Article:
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1 April 2014

Comparing the cost of low-carbon technologies: what is the cheapest option?

An analysis of new wind, solar, nuclear and CCS based on current support schemes in the UK and in Germany


Two decades of technological development have led to a strong reduction in the cost to produce power from wind and solar energy. The roughly 80 percent reduction in the feed-in tariff  for solar power in Germany witnessed over the past five years demonstrates this fact. But how competitive are wind and solar power today in comparison to other low-carbon technologies?

In view of Europe’s ambition to achieve the cost-effective decarbonization of the power sector, we believe this question is highly relevant.  We have therefore asked Prognos AG to compare the current cost of different low-carbon technologies, based on current technology specifi c support schemes, and taking into full account the reliability of the power system. The comparison of costs presented here is only a snapshot of the current situation. Policy choices and technological developments will infl uence future cost trends for all technologies.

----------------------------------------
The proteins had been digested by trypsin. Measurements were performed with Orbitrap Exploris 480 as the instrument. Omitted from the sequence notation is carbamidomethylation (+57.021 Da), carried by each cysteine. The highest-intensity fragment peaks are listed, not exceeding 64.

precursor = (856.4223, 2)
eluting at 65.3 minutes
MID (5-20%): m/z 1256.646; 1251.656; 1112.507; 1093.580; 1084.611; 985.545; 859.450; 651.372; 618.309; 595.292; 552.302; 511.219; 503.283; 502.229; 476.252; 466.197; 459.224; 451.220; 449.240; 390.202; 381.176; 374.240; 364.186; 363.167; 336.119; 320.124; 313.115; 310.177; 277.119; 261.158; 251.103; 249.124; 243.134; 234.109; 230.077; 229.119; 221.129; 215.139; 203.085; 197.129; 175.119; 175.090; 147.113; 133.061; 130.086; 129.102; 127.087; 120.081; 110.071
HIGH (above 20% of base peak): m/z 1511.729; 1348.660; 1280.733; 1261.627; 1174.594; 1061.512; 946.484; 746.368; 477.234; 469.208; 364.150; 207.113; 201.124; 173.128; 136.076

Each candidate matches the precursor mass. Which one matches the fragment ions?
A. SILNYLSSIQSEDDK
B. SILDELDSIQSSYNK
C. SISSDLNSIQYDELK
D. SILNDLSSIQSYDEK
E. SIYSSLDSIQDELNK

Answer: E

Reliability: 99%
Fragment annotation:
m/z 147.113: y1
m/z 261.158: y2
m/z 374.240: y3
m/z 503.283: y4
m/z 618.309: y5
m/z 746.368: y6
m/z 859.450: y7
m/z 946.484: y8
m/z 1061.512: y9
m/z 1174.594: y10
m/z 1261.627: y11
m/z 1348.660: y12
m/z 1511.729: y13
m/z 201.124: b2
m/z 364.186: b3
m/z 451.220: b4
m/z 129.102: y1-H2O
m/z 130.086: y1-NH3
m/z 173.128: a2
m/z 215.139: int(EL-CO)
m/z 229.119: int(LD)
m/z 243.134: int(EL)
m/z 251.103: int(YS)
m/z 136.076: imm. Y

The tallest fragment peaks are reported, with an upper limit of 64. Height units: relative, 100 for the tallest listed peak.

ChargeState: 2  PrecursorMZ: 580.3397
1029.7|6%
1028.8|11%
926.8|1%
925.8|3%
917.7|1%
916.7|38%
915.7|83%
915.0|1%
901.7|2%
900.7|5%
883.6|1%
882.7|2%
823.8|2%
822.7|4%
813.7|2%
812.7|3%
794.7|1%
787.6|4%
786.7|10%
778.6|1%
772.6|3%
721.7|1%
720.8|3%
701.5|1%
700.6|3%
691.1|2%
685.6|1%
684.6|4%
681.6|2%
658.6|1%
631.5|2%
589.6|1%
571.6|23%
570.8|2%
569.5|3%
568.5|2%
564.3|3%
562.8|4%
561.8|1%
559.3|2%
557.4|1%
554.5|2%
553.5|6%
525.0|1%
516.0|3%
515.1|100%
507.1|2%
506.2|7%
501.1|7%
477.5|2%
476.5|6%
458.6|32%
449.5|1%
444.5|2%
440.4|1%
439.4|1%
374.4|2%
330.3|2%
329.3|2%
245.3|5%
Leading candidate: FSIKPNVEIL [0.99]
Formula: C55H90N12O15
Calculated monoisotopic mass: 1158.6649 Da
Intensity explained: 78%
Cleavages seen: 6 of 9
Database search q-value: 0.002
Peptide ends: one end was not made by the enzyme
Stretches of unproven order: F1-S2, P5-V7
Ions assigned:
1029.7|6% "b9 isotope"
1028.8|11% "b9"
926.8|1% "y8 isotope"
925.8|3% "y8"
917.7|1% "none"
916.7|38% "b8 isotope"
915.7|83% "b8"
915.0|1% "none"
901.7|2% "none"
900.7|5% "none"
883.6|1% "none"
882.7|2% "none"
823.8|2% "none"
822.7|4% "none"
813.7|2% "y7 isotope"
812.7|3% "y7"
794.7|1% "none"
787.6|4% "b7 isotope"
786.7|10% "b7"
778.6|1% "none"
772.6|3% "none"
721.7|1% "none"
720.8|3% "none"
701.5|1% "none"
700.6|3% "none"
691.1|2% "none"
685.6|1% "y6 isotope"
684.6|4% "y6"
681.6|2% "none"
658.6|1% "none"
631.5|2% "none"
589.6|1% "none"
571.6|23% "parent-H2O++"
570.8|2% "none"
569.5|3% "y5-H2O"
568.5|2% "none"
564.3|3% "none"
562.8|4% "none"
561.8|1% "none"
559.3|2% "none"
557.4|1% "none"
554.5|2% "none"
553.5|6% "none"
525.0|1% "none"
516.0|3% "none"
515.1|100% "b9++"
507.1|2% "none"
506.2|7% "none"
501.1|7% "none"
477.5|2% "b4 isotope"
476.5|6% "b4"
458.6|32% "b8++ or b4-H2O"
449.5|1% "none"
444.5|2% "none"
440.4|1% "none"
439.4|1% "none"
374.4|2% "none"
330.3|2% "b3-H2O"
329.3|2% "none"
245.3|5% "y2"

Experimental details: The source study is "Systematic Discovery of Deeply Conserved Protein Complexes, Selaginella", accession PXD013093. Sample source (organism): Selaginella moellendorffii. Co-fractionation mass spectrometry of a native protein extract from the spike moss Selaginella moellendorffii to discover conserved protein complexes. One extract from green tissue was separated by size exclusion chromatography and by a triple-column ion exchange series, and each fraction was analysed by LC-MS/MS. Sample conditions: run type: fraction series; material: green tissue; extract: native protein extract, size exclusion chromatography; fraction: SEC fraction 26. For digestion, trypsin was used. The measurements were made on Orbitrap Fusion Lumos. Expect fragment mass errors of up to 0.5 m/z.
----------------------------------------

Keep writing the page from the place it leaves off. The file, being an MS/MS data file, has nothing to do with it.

With this snapshot we hope to contribute to a factbased debate on different policy options. 

Key findings

  1. New wind and solar can provide carbon-free power at up to 50 percent lower generation costs than new nuclear and Carbon Capture and Storage.

    This is the result of a conservative comparison of current feed-in tari­s in Germany with the agreed strike price for new nuclear in the UK (Hinkley Point C) and current cost estimates for CCS, neglecting future technology cost reductions in any of the four technologies.

  2. A reliable power system based on wind, solar and gas backup is 20 percent cheaper than a system of new nuclear power plants combined with gas.

    A meaningful comparison of the costs of di­erent energy technologies should take into account the need for backup capacities and peak load plants. Such a comparison shows that while additional costs arise for backup gas capacity in a system based on wind and solar PV, these costs are small compared to the higher power generation cost of nuclear.

Bibliographical data

Matthias Deutsch, Leonard Krampe, Frank Peter, Silvan Rosser
Publication number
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Publication date

1 April 2014

This publication was produced within the framework of the project Climate Friendly Power: Which Option is the Cheapest?.


Our experts

  • Daniel Fürstenwerth

    Senior Associate (until April 2015)